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After I had my first child my grandmother gave me some sage advice.
“Start out how you can hold out,” she said.
Wise wise words. It has become a philosophy in our house and affected many parenting decisions we’ve had to make. Start out how you can hold out means not creating habits that don’t serve you well. It means not necessarily taking the shortcut if that starts a behavior you’ll only have to correct later. It means not doing something that will inevitably exhaust you and rob you of all your emotional and physical resources.
It’s the antithesis of credit card parenting.
Think of “start out how you can hold out” in light of certain behaviors that can easily become habits. These may (or may not including your own household, values, and principles) be behaviors to think about beforehand:
- allowing backtalk
- buying treats every time you go shopping
- letting kids play on your phone or with other screens
- offering the pacifier (I love the pacifier – particularly this one – but do not go in and put it back in at night)
- feeding or rocking a child to sleep (great for bonding but long term is a difficult habit to break)
- allowing children to get out of their beds when they choose
- letting them refuse meals and then preparing something else (see how to avoid dinner time battles)
- giving them snacks to pacify their mood
Thoughts on “start out how you can hold out.”
1) Avoid behaviors that could become bad habits.
Word on the street is that habits can form after doing something only 21 times. Well, since we do a few things for our children around, oh I don’t know, 45 times a day, behaviors can turn into habits quickly. You can do one unhelpful but convenient behavior a few times a few weeks in a row and – bham – nasty habit formed. One such example is nursing or rocking your baby to sleep. Now I’ve nursed all my babies and love it. And I love all the hugging, rocking, and kissing I can squeeze in. However, I am also a firm believer in putting your children into their crib awake (drowsy, but awake) so they can learn to put themselves to sleep. (Of course nursing to sleep is not a problem unless it’s a problem for you.)
If you nurse a baby to sleep for one week, that’s over 50 times that you’ve done it. Think about doing it for a few months… that’s over 500 times you’ve consistently done the same behavior. The baby depends on it and needs it and, soon, you are unable to keep up that intensity any longer because you’re exhausted. We’ll necessarily do things differently for our children at different developmental stages but keep in mind that what you do consistently will become the norm.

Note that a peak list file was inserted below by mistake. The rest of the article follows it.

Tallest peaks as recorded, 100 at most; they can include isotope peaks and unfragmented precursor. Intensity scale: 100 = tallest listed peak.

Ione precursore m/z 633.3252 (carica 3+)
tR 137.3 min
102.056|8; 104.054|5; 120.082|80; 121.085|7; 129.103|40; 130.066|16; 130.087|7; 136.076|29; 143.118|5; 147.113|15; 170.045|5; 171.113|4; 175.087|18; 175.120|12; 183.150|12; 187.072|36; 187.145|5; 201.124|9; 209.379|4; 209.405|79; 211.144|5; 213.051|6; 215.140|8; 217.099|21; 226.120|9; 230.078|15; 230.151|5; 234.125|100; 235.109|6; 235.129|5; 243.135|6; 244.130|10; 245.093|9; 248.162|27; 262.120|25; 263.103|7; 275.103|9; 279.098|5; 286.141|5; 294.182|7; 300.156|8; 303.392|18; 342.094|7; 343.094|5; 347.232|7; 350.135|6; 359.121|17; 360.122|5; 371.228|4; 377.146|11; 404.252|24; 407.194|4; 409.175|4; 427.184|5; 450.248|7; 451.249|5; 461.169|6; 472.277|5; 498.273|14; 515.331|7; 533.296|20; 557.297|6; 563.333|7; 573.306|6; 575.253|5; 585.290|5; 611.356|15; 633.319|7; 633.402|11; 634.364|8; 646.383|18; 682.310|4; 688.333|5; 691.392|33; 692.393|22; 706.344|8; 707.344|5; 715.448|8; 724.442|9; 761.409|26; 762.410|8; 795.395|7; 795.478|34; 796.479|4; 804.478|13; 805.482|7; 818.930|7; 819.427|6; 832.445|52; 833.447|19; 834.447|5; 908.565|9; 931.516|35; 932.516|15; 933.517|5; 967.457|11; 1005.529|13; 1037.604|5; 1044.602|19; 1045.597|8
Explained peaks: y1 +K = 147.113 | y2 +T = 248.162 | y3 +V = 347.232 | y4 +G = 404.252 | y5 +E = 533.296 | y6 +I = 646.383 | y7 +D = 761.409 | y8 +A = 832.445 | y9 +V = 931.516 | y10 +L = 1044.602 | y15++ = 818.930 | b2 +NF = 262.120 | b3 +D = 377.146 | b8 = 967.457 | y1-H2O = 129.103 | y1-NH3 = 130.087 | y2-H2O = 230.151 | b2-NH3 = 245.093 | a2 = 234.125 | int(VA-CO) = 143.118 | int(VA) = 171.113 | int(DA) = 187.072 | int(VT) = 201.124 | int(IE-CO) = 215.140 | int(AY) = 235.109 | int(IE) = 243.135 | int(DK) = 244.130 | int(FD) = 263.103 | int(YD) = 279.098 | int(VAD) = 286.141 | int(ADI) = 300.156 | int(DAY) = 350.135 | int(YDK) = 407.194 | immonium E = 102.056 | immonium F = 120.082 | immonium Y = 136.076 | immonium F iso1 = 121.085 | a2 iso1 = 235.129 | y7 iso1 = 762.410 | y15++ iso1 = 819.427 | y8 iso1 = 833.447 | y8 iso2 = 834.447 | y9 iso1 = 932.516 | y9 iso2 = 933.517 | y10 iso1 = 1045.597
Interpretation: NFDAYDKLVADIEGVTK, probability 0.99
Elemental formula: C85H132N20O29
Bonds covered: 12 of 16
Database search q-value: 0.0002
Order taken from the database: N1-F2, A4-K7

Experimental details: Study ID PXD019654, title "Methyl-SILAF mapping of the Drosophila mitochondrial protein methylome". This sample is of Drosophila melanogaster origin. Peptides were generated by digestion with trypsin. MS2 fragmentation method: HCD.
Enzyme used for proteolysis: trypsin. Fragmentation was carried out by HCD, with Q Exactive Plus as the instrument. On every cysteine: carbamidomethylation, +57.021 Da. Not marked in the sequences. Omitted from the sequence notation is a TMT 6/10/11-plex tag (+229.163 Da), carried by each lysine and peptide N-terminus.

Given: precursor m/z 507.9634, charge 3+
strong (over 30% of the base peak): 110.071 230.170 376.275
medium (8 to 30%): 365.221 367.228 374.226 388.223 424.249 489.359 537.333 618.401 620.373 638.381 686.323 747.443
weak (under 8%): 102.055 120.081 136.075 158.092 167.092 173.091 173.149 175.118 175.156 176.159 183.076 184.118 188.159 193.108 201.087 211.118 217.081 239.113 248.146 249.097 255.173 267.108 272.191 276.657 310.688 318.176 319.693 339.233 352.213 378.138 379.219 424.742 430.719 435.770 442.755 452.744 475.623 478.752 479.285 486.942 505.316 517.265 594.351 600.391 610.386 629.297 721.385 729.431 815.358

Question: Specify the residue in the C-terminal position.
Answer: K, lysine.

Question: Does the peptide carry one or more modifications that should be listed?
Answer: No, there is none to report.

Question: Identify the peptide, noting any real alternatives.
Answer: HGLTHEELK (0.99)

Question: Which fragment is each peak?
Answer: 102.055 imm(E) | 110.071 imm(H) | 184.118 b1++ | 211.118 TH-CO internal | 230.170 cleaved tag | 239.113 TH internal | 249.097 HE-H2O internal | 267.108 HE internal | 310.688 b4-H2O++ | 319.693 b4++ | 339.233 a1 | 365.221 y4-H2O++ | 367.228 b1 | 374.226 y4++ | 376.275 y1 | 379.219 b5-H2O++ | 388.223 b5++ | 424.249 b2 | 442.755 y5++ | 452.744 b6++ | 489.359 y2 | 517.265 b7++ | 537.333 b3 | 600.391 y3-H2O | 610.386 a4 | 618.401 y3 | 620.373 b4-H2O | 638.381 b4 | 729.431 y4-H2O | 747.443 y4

2) Kids get used to things and don’t want to change.
Even adults hate change so why wouldn’t children? There are lots of little things you do that kids will get used to and consequently become “dependent” on. This is not a bad thing in itself, as routine does bring security. In fact, there’s a lot of good in doing things consistently. Bedtime routines, chore routines, and rhythms your family adopts will have a positive and beneficial effect on your kids. But, depending on the behavior at hand, it may be something that’s a lot harder to stop than to start.
Take negotiation, for example. I found myself a few months ago knee deep in negotiations with two of my 4 kids. All day they wanted to argue with my instructions and I felt so frustrated. I zoomed out (something I’m a big fan of) and realized that I’d begun letting them negotiate. It was frustrating for everyone and I simply couldn’t keep it up. In the moment at first it seemed easier letting them argue with me instead of enforcing the instruction, but later it became overwhelming as the kids had gotten out of the habit of obeying me without a lot of cajoling.
3) It’s not about right and wrong, it’s about sustainability.
Everyone on earth is unique. That is a blessing from God and who would want it any different? Since we are all different and our family dynamics vary, there will be some things you do that I don’t do and some things I do that you wouldn’t. Aside from neglect and abuse, I think many areas of parenting come down to your personal and family priorities, values, and preferences. Most of the tips I suggest here are not what I think is the only way, but simply, what I have found to be the easiest way.
I don’t mean easy in the short-term. I mean easy in the long-term. And those are two very different things. By starting out well and setting a good pace, I’m positioning my child and myself to “succeed.” If I start a marathon sprinting I simply won’t make it far without injury and likely will never finish.
4) Hard work always comes at the front end.
Time and time again I’m reminded that the shortcut is rarely the better way. What we do in the moment that seems convenient is often just putting of the hard work until later. That’s a little thing known as credit card parenting. Rarely is it a good idea to take the easy way now and put the hard yards off. Plant first, harvest later. Now, something I consider to be annoying may not even phase another mother so understand, this is all relative. The point is that if you begin working towards your goal immediately, you’ll arrive sooner.
We all do it. We all take a few shortcuts here, there and end up in a habit with our children that drives us bonkers. It can happen at any stage of life with children of any age. If we just keep the idea “start out how you can hold out” in the back of our minds from Day 1, or starting now, then we’ll likely avoid having to correct undesirable habits later.
Each of us have our own personality, temperament, and giftings. And, the truth is, we parent best when we work with these instead of against them. Take this assessment so you can work to your strengths, and be the mom you want to be for yourself and your children.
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